During regasification, seawater would be taken into an SRV through one of two sea chests covered with a lattice screen. Similar to uptake described for hydrostatic testing, marine mammals may be indirectly impacted through the entrainment of plankton and fish eggs and larvae. Cooling water would be discharged at 10 °C (18 °F) above ambient seawater temperature, and would affect a relatively small area. The discharge would produce detectable temperature increases over a maximum radius of 106 m (348 ft). The cooling water discharge is not expected to reach the seafloor, and would thus not impact benthic communities. The cooling water plume would affect a relatively small area. Considering the short-term nature of impacts and the overall amount of plankton and fish eggs and larvae in the area, these impacts may be considered negligible.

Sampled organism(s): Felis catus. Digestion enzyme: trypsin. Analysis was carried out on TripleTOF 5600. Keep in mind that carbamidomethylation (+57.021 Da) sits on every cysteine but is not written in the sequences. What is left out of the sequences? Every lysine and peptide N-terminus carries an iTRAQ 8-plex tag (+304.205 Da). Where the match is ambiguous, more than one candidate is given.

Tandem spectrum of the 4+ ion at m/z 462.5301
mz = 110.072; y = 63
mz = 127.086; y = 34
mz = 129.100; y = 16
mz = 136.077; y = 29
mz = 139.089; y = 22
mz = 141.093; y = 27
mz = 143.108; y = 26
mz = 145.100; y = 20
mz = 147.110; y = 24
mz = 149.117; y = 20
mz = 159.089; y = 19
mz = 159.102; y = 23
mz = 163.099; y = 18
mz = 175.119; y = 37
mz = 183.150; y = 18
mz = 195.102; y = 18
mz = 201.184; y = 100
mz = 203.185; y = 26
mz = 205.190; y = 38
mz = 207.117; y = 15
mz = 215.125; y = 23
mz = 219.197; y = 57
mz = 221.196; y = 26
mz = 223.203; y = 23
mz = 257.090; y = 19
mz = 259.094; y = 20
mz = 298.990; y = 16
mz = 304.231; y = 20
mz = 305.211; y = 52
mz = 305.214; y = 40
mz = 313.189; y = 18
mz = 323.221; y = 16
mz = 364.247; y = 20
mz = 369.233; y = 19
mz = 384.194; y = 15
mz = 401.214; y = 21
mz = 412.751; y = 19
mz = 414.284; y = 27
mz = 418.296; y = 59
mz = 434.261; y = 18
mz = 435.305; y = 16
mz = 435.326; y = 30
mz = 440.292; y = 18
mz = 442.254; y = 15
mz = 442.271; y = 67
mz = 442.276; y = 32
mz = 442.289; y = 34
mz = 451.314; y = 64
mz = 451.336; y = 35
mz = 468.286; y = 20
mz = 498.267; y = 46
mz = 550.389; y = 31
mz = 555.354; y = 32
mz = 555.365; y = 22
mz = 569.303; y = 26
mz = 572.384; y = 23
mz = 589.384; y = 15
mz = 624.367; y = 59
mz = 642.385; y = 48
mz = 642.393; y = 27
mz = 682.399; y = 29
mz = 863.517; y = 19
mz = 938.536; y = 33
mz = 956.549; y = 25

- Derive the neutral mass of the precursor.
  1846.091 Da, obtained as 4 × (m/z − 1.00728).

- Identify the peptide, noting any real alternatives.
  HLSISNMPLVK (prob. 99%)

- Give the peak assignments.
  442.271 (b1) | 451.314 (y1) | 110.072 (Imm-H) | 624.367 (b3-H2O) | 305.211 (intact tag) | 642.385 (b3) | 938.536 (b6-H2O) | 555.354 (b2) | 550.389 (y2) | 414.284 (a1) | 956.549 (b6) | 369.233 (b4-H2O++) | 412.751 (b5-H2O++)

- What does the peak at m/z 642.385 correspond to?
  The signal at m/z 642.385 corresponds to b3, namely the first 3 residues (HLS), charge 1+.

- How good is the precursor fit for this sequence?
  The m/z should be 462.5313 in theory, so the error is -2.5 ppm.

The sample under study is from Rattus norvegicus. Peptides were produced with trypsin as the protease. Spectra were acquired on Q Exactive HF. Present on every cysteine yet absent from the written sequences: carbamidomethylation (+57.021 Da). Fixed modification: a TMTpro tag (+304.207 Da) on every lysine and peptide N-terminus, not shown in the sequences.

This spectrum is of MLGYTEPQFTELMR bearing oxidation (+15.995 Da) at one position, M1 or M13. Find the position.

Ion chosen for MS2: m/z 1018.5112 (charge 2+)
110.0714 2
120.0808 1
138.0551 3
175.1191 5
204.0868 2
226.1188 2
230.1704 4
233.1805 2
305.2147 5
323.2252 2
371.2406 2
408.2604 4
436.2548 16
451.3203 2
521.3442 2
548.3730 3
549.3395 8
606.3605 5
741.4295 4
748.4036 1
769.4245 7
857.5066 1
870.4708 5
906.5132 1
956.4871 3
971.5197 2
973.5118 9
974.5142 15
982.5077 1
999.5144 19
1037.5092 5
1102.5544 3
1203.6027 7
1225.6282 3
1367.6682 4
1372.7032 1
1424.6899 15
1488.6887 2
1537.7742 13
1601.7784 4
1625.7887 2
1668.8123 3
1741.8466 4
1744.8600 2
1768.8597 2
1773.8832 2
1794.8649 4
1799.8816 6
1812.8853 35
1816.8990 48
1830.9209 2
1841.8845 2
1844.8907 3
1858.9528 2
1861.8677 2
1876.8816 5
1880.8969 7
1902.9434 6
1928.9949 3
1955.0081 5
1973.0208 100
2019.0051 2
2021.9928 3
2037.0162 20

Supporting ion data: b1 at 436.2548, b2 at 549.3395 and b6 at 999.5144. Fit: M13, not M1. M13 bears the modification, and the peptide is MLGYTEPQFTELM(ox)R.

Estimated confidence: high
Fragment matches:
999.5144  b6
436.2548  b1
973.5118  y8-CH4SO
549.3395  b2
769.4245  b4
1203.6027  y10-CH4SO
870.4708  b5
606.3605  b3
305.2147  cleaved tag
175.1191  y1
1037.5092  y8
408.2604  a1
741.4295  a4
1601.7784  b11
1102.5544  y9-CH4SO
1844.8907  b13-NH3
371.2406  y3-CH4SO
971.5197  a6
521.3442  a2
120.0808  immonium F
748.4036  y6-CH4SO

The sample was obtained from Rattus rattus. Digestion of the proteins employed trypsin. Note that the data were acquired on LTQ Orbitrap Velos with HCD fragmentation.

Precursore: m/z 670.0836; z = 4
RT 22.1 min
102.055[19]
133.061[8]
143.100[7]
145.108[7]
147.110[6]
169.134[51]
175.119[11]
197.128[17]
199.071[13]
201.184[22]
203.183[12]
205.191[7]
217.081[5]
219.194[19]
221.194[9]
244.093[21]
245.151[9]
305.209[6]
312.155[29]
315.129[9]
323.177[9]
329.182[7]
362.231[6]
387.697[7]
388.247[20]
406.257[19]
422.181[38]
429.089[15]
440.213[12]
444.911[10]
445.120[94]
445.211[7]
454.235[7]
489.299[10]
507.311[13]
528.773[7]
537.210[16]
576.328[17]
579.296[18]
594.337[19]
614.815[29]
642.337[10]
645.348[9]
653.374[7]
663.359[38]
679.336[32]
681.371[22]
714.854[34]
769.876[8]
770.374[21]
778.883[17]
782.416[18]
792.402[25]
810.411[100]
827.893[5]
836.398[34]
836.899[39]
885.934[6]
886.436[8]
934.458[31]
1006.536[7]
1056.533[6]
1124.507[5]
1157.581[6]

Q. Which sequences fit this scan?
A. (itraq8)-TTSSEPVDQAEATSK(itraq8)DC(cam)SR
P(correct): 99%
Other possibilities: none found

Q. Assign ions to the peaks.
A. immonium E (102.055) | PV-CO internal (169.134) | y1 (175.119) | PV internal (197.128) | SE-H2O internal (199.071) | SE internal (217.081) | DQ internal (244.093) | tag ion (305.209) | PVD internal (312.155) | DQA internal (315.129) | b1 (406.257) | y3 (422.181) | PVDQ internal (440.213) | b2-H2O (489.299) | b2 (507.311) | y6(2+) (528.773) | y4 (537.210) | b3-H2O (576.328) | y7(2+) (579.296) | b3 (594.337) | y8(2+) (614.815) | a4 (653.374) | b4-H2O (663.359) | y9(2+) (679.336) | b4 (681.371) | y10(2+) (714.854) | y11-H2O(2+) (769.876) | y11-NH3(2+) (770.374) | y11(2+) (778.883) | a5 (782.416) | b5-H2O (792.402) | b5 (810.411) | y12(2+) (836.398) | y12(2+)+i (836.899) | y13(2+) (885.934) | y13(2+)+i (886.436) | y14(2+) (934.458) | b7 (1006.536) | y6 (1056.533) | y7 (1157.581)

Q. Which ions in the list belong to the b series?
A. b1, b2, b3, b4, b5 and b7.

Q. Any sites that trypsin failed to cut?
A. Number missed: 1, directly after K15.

Elevated levels of sound produced by port construction and operation could potentially directly impact marine mammals by reducing the attractiveness of a given area for foraging, i.e., marine mammals may be less likely to forage in a given area in the presence of elevated levels of sound. In addition, sound may indirectly impact marine mammals through effects to fish or other prey species. However, sound produced by project activities is unlikely to be of sufficient intensity or duration to result in significant pathological, physiological, or behavioral effects to fish.